Like any Mad Max fan thrilled by the film Fury Road, I approached Avalanche Studios' new video game translation hoping to find echoes of the film's anarchic spirit. And while the full game may deliver -- we won't know until review time -- the current demo feels more like a mundane snapshot of Max's offscreen life in that post-apocalyptic world than an adrenaline shot from Fury Road. Mad Max, due out this fall for PlayStation 4, PC and Xbox One, just doesn't have the same level of enervating detail.
VR turned me into a movie character -- a tiny, bright yellow firefly. But here's the best part: I got to experience it with someone next to me, both literally and virtually, in a dark room with headsets strapped to our heads. For Oculus Story Studio, arguably the Pixar of virtual reality, this is the first step in making the medium more social. And it's using its short film Lost, introduced earlier this year at Sundance, as a test bed. Still, whether we're talking about a cute movie or a fun game, most VR activities so far have one thing in common: They're solitary experiences. Oculus wants to change that.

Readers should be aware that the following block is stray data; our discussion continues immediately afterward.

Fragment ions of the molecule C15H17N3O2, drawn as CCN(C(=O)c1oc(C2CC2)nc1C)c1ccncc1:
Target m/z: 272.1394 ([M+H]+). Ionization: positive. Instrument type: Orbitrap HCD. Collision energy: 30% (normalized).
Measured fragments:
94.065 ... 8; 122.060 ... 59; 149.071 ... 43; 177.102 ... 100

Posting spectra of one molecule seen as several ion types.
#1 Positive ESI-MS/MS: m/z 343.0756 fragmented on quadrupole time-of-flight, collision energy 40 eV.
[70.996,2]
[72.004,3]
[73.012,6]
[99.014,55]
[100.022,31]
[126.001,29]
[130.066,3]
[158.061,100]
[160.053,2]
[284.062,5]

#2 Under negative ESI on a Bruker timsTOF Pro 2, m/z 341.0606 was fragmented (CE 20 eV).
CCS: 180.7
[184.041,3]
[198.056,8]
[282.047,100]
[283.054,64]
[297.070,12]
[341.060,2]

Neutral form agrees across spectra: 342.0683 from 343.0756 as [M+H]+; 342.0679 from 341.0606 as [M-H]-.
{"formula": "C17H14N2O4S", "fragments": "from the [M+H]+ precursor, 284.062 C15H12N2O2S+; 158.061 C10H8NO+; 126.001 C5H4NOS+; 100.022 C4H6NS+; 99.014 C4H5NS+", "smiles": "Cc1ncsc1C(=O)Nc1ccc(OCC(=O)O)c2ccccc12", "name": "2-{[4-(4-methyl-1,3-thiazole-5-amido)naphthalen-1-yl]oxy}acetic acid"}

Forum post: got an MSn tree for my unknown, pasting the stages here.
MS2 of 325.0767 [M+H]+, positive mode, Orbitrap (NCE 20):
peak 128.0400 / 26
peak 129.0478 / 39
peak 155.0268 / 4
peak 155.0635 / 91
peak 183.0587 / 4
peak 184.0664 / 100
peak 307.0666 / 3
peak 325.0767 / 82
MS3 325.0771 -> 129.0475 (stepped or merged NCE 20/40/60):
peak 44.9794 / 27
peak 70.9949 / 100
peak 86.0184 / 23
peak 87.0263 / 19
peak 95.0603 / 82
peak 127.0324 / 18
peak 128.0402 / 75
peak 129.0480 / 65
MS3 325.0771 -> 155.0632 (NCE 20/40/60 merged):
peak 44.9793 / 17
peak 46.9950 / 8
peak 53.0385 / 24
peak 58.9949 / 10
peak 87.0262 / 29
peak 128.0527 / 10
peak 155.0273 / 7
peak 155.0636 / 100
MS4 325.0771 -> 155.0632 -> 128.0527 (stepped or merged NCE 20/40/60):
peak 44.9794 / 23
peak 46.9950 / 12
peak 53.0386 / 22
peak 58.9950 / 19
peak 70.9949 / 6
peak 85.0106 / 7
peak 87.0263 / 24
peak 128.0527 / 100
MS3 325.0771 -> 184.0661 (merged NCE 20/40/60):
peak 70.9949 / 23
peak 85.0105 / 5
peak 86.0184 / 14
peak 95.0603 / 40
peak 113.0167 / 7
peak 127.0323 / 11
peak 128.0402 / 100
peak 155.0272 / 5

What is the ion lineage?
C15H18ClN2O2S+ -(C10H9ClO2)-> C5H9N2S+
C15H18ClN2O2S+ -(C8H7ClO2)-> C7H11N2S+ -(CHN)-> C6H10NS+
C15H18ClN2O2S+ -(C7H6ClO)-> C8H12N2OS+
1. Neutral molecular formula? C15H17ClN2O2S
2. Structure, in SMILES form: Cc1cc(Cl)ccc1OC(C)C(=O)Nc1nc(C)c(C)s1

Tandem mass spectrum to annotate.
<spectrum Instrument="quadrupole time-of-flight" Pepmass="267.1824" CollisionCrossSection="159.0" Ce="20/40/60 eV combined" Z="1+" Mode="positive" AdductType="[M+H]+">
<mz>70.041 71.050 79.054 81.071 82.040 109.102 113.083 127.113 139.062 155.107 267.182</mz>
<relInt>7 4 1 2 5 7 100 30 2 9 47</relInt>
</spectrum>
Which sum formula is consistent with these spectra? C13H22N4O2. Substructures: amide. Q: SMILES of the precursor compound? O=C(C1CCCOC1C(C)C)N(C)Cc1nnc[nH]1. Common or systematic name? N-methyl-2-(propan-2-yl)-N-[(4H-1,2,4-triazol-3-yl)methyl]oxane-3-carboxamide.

Winter may be coming in Westeros, but it is long gone from our TV viewing schedules. The NBA and NHL conference finals are wrapping up this week, while summer TV shows start to pop up on the schedule. That means reality dreck like The Island, The Briefcase and I Can Do That, but NBC is also bringing a new scripted series called Aquarius starring David Duchovny. This season of Louie wraps up on FX, and if you haven't already bought his recent comedy special online it will air immediately after, and the Halt and Catch Fire starts on AMC. Gamers can check out expansions for Game of Thrones, The Evil Within and Dragon Age,while PS4 has a next-gen exclusive on Ultra Street Fighter IV. Look after the break to check out each day's highlights, including trailers and let us know what you think (or what we missed).
In the early '90s, four odd-looking arcade games appeared at a rented-out store in my local mall. For about seven dollars, anyone could stop in and play three minutes of a new virtual reality game called Dactyl Nightmare. I paid up, put on the massive helmet... and then the game was over before I'd even figured out what I was doing in the blocky, chessboard-like environment. The whole experience left a lot to be desired and I never went back. It certainly wasn't the first VR experience (or the most advanced) made available for public consumption, but it sums up how many felt about the ill-fated, first wave of consumer-facing VR projects: all hype and not enough substance. The times and technology have changed, though, and it's finally time for round two. VR systems are being developed and promoted at a rate that outstrips the previous era, with better graphics and games (and far less queasiness) than ever before. VR, it seems, is just about ready for prime time. So to commemorate its second coming, let's take a look at virtual reality's bumpy road to mainstream recognition.
[Image: AP Photo/Mark Cowan]